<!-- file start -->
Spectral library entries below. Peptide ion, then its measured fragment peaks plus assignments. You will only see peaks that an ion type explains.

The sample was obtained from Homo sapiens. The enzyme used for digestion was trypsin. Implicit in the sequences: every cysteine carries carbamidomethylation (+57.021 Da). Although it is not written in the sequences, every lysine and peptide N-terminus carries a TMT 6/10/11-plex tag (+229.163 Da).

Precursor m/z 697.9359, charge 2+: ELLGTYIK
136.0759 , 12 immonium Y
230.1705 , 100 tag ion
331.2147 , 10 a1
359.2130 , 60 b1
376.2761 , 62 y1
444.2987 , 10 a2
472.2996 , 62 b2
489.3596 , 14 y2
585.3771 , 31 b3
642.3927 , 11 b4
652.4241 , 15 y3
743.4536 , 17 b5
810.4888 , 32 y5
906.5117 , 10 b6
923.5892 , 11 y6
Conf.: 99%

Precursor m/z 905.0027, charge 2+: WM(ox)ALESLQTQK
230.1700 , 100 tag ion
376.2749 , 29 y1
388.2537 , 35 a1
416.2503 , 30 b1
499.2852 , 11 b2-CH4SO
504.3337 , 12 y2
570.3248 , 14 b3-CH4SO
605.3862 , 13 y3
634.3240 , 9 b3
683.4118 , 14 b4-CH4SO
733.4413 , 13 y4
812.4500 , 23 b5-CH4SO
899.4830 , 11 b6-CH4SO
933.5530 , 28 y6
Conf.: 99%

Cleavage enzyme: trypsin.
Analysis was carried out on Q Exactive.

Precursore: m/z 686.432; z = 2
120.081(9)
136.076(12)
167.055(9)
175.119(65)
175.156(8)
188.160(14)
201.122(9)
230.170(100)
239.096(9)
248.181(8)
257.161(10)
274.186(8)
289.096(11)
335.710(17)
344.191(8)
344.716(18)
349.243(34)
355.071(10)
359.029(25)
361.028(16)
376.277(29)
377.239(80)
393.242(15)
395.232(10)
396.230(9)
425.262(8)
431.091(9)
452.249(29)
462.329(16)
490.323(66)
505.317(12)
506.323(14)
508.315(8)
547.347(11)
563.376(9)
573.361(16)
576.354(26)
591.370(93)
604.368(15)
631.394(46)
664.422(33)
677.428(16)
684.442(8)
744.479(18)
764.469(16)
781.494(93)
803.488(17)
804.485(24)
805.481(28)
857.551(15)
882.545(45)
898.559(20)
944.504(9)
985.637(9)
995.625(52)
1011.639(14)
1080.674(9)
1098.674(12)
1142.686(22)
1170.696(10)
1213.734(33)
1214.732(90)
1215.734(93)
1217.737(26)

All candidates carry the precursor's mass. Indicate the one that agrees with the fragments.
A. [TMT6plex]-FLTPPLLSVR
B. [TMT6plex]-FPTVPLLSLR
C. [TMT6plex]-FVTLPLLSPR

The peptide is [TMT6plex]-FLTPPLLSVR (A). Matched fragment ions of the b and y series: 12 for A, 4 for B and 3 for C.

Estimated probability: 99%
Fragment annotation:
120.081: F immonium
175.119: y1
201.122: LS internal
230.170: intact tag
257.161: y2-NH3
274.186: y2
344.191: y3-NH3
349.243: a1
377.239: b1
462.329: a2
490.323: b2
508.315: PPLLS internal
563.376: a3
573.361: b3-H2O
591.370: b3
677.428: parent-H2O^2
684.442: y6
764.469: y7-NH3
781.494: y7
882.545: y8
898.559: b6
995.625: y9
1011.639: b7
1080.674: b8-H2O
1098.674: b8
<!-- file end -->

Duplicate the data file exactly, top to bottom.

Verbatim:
Spectral library entries below. Peptide ion, then its measured fragment peaks plus assignments. You will only see peaks that an ion type explains.

The sample was obtained from Homo sapiens. The enzyme used for digestion was trypsin. Implicit in the sequences: every cysteine carries carbamidomethylation (+57.021 Da). Although it is not written in the sequences, every lysine and peptide N-terminus carries a TMT 6/10/11-plex tag (+229.163 Da).

Precursor m/z 697.9359, charge 2+: ELLGTYIK
136.0759 , 12 immonium Y
230.1705 , 100 tag ion
331.2147 , 10 a1
359.2130 , 60 b1
376.2761 , 62 y1
444.2987 , 10 a2
472.2996 , 62 b2
489.3596 , 14 y2
585.3771 , 31 b3
642.3927 , 11 b4
652.4241 , 15 y3
743.4536 , 17 b5
810.4888 , 32 y5
906.5117 , 10 b6
923.5892 , 11 y6
Conf.: 99%

Precursor m/z 905.0027, charge 2+: WM(ox)ALESLQTQK
230.1700 , 100 tag ion
376.2749 , 29 y1
388.2537 , 35 a1
416.2503 , 30 b1
499.2852 , 11 b2-CH4SO
504.3337 , 12 y2
570.3248 , 14 b3-CH4SO
605.3862 , 13 y3
634.3240 , 9 b3
683.4118 , 14 b4-CH4SO
733.4413 , 13 y4
812.4500 , 23 b5-CH4SO
899.4830 , 11 b6-CH4SO
933.5530 , 28 y6
Conf.: 99%

Cleavage enzyme: trypsin.
Analysis was carried out on Q Exactive.

Precursore: m/z 686.432; z = 2
120.081(9)
136.076(12)
167.055(9)
175.119(65)
175.156(8)
188.160(14)
201.122(9)
230.170(100)
239.096(9)
248.181(8)
257.161(10)
274.186(8)
289.096(11)
335.710(17)
344.191(8)
344.716(18)
349.243(34)
355.071(10)
359.029(25)
361.028(16)
376.277(29)
377.239(80)
393.242(15)
395.232(10)
396.230(9)
425.262(8)
431.091(9)
452.249(29)
462.329(16)
490.323(66)
505.317(12)
506.323(14)
508.315(8)
547.347(11)
563.376(9)
573.361(16)
576.354(26)
591.370(93)
604.368(15)
631.394(46)
664.422(33)
677.428(16)
684.442(8)
744.479(18)
764.469(16)
781.494(93)
803.488(17)
804.485(24)
805.481(28)
857.551(15)
882.545(45)
898.559(20)
944.504(9)
985.637(9)
995.625(52)
1011.639(14)
1080.674(9)
1098.674(12)
1142.686(22)
1170.696(10)
1213.734(33)
1214.732(90)
1215.734(93)
1217.737(26)

All candidates carry the precursor's mass. Indicate the one that agrees with the fragments.
A. [TMT6plex]-FLTPPLLSVR
B. [TMT6plex]-FPTVPLLSLR
C. [TMT6plex]-FVTLPLLSPR

The peptide is [TMT6plex]-FLTPPLLSVR (A). Matched fragment ions of the b and y series: 12 for A, 4 for B and 3 for C.

Estimated probability: 99%
Fragment annotation:
120.081: F immonium
175.119: y1
201.122: LS internal
230.170: intact tag
257.161: y2-NH3
274.186: y2
344.191: y3-NH3
349.243: a1
377.239: b1
462.329: a2
490.323: b2
508.315: PPLLS internal
563.376: a3
573.361: b3-H2O
591.370: b3
677.428: parent-H2O^2
684.442: y6
764.469: y7-NH3
781.494: y7
882.545: y8
898.559: b6
995.625: y9
1011.639: b7
1080.674: b8-H2O
1098.674: b8